What if you provide care, but you don’t feel cared for?
Founded in 1892 to provide health services to Atlanta residents, regardless of their ability to pay, Grady Health System has long taken its mission to heart. As one of the largest safety-net academic health systems in the nation, it’s seen as the premier level 1 trauma center in the North Georgia region.
But in the midst of a changing and challenging healthcare environment, how could the organization keep top talent and continue to engage them in providing the highest levels of care?
In its first employee engagement survey in 2012, Grady found employees were feeling disconnected from the organization and turnover was unacceptably high. The challenge: address critical areas for improvement around trust in leadership, pride in the organization, and effective communication, as well as an overall sense of feeling respected and being recognized for doing great work.
JOURNEY TO RECOGNITION
For many years, service awards and certificates were presented at 5, 10, 15 years and above, with a luncheon off-site to celebrate those who had given 20 years or more. By 2007, only the luncheon was held. From 2007 to 2012—years of serious financial struggles and constant changes in senior leadership—first-year turnover increased dramatically. The 2012 engagement survey put Grady’s ‘Overall Commitment Score’ well below the national healthcare average, and communication, trust, confidence in leadership, and satisfaction with recognition all scored low.
PARTNERING WITH O.C. TANNER
With an eye towards Grady becoming one of Atlanta’s “Best Places To Work,” senior leadership developed a comprehensive employee engagement plan. Key to the plan’s success was staff appreciation. The new Chief Human Resources Officer turned to O.C. Tanner—a partner he had brought into other organizations—for help. Armed with data from the engagement survey and with full executive team support, a comprehensive recognition solution was put in place.
Now, day-to-day efforts are easily recognized with creative and fun thank you cards and buttons—available on and offline. When staff members truly go above and beyond they can be nominated for awards. To further encourage great work and inspire others, these awards are presented in front of peers and leadership. Career achievement and service is celebrated, starting with gifts and certificates at the critical first year.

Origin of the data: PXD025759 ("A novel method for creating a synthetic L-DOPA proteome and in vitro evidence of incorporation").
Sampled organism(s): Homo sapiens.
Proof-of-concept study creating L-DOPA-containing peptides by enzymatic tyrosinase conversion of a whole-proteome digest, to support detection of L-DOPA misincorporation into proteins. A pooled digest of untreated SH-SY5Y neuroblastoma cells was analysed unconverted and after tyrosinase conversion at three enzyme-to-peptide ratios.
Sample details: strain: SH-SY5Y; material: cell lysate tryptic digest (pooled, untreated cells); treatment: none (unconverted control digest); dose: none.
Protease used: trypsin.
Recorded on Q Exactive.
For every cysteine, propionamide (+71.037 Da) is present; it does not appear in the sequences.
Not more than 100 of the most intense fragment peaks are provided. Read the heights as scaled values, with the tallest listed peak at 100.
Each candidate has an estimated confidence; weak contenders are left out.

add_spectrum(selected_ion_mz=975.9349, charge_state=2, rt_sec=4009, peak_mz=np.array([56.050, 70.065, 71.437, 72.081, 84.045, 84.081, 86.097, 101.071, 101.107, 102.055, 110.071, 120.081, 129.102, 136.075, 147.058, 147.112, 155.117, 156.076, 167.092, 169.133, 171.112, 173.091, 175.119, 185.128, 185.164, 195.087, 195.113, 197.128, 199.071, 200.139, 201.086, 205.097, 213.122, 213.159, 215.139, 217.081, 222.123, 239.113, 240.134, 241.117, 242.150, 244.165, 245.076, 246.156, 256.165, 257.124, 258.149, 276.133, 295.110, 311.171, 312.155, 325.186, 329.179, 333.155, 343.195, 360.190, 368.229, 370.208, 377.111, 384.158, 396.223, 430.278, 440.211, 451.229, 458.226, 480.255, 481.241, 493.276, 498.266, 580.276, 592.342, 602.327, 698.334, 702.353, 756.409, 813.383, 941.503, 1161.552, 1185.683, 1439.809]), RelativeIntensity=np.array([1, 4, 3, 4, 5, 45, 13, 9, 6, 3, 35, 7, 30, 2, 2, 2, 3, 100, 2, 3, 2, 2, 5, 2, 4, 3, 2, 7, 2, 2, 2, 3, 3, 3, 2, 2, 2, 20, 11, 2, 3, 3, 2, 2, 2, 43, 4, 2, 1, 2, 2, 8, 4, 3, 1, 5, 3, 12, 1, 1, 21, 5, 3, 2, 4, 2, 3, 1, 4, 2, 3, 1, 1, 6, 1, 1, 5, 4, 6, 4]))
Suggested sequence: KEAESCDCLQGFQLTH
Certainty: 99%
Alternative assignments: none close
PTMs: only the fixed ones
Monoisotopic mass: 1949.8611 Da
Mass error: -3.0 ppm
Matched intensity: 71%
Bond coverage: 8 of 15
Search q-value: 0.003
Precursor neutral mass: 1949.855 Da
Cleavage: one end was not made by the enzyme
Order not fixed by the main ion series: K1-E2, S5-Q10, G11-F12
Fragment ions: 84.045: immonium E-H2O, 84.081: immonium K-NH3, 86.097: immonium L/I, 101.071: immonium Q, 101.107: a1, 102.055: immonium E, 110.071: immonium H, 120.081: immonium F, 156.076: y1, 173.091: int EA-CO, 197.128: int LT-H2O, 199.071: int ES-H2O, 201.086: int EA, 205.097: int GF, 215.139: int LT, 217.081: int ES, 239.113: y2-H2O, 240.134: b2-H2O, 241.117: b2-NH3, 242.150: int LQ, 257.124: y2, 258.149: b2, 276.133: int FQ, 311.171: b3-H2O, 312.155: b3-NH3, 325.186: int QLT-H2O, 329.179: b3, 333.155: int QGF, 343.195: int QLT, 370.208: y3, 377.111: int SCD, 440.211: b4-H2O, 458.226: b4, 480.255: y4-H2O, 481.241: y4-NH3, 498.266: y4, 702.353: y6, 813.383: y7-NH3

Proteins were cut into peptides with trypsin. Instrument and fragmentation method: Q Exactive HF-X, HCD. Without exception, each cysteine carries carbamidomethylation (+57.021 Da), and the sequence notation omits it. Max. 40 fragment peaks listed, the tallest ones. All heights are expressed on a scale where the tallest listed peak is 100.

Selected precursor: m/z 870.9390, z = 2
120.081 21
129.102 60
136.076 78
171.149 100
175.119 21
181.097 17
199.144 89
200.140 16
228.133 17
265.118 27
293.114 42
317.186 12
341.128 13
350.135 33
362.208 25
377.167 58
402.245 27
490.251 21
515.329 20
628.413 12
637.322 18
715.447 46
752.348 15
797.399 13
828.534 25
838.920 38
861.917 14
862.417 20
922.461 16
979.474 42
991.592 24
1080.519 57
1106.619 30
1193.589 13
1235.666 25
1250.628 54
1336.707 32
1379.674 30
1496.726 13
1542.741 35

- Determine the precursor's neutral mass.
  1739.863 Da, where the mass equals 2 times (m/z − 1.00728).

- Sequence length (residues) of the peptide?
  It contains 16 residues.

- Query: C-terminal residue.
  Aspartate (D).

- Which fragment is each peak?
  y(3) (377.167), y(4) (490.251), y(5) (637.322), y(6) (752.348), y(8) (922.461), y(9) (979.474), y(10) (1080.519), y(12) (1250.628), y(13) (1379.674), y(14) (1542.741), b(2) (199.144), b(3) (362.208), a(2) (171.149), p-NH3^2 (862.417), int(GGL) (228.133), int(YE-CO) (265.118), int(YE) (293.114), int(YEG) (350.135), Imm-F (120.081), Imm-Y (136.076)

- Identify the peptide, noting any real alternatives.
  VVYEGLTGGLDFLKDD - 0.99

Pre-launch, speakers from O.C. Tanner came out to train 275 leaders on why recognition is important and how to do it right. Grady then sent 8 people to O.C. Tanner’s Trainer Certification course and further enlisted 200 employee ambassadors to get the word out.
In 12 months, the “Overall Commitment Score” of Grady’s Press Ganey percentile ranking improved from 9th to 46th.
RESULTS DELIVERED FOR GRADY
- In 2013, there were 21,062 appreciation moments.
- 86% of employees received performance recognition in the same year.
- An intense 12-month focus on employee engagement and recognition brought the “Overall Commitment Score” in the Press Ganey percentile ranking up from 9th to 46th. Not a single item went down.
- In 2013, recognition was the third most improved item on the annual engagement survey, higher than their 2012 score and their healthcare comparison group.
- Having baseline data becomes critical for measuring success and uncovering opportunities for continual improvement.
- Establishing a separate presence for your recognition program, one that aligns and complements the overall brand, helps create a needed identity.
- Finding effective ways to communicate with your offline population is key.
- Adopting an ongoing sustainment strategy is just as critical as taking the time for pre-launch education, training, and communication.
“Without a doubt, our employees are the great differentiator that will lead to the overall transformation of the Grady Health System.” —Larry A. Callahan, Senior Vice President and Chief Human Resources Officer